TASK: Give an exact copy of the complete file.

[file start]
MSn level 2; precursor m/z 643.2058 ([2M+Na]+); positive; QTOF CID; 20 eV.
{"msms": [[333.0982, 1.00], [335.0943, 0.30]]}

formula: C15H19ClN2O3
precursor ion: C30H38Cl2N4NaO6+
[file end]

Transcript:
MSn level 2; precursor m/z 643.2058 ([2M+Na]+); positive; QTOF CID; 20 eV.
{"msms": [[333.0982, 1.00], [335.0943, 0.30]]}

formula: C15H19ClN2O3
precursor ion: C30H38Cl2N4NaO6+